Leuthauser spoke on how smuggling operations are counter to the stability and sovereignty of Iraq.

“If we can assist the DBE in stopping just one [smuggler], it helps,” he said.

It was well into the night before the training was over and the cavalrymen of Assassin Troop loaded their vehicles and prepared for the trip back to COL Shocker. The Soldiers and their DBE partners looked forward to the next visit with a desire to build upon the relationship of training and trust in the future.

Tuesday, July 20, 2010

Sledgehammers Fight to Represent Brigade

Courtesy Story

CONTINGENCY OPERATING STATION KALSU, Iraq – The 3rd Heavy Brigade Combat Team, 3rd Infantry Division held a brigade-wide combatives tournament at Contingency Operating Station Kalsu that ended, July 10.

Fighters representing each of the brigade’s five battalions came together for two days of competition to determine who would go on to represent the “Sledgehammers” in the All-Army Combatives Tournament later this year.

“It’s unreal to me,” said Spc. Sarah Lanphear, 3rd Brigade Special Troops Battalion, 3rd HBCT. “I just started combatives in March. It really means a lot that I have achieved so much in such a short time.”

Winners of the tournament earned a plaque and a coin from brigade commander, Col. Peter Jones. They will continue their training at Fort Benning, Ga., in preparation for the All-Army tournament.

“We have had support from the brigade,” said Sgt. Seth Mendel, 3rd BSTB, “but to compete successfully at the All-Army level, it takes an incredible amount of personal dedication.”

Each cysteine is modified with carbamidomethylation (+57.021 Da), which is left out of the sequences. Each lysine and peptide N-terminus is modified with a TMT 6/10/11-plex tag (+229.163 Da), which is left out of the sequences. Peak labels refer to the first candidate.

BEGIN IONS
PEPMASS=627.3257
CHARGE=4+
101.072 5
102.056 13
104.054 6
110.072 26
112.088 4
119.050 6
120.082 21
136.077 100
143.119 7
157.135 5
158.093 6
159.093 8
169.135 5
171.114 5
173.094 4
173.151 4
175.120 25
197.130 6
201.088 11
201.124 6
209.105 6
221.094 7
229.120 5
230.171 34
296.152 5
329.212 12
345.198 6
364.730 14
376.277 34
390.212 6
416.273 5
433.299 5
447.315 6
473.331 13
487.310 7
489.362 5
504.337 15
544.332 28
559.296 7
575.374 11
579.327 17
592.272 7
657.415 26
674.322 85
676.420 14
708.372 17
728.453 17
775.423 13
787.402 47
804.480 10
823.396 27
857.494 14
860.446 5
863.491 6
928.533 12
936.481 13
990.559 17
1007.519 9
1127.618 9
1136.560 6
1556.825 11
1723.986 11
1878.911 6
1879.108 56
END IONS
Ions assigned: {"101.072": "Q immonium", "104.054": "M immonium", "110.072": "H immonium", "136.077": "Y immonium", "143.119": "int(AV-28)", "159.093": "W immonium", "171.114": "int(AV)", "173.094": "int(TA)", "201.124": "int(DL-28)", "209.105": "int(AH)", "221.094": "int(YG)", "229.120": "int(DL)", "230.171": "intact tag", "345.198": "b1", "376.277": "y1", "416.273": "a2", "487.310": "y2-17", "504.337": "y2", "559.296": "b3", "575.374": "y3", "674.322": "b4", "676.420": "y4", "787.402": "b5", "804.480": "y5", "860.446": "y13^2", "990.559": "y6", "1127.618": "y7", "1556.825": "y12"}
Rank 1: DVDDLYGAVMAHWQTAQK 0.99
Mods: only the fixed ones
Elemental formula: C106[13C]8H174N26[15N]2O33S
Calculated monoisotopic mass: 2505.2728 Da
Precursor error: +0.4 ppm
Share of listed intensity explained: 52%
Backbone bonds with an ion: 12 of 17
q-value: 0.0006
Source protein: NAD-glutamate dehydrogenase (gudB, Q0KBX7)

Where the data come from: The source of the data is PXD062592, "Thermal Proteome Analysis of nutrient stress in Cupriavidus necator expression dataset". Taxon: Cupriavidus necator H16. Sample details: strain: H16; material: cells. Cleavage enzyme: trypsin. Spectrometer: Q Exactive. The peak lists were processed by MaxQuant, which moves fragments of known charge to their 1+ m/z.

The fighters said they are ready to work on improving their abilities.

“I need to work on my stand-up game,” said Lanphear. “Right now I’m really looking forward to working on my boxing skills.”

For Lanphear, winning is not all about brute strength.

“Some people might think that because I’m smaller, I might not be a very good fighter,” said Lanphear, “but I think it’s interesting that it doesn’t matter what size you are; it’s all about your heart.”

Lanphear credits more than heart for her success.

“Staff Sgt. [James] Vincent has been an incredible mentor to me,” she said. “He has really made it his goal to help me succeed, and Sgt. [Craig] Obeso, who calls himself my manager, has been my number one support channel. He pushed me and reminded me how much I like this sport.”

For Mendel, it is a chance to become a student again.

“I will be refining every aspect of my game,” he said. “It will be nice to have someone at a higher level train me and point out where I am weak so I can improve.”

Entering the All-Army ring is a natural progression for Mendel.

“What helped me was a long history of interest in martial arts and fighting, anything to do with combat,” he said.

As one of the brigade’s combatives instructors, Mendel trains fellow Soldiers in the Army Combatives Program.

“All that it takes to make every Soldier a hardcore fighter, something they can be proud of, is an instructor that has a passion for fighting,” he said.

Although he won his weight class at the brigade tournament, Pfc. Jeremy Myers, 3rd BSTB, is not satisfied.

“I wouldn’t call myself a success yet,” he said. “I can call myself a success after I win the All-Army tournament.”

While some identify coaches and friends as their driving force, Myers fights for someone else.

“I fight for everyone that says I shouldn’t be here,” he said. “I win for them.”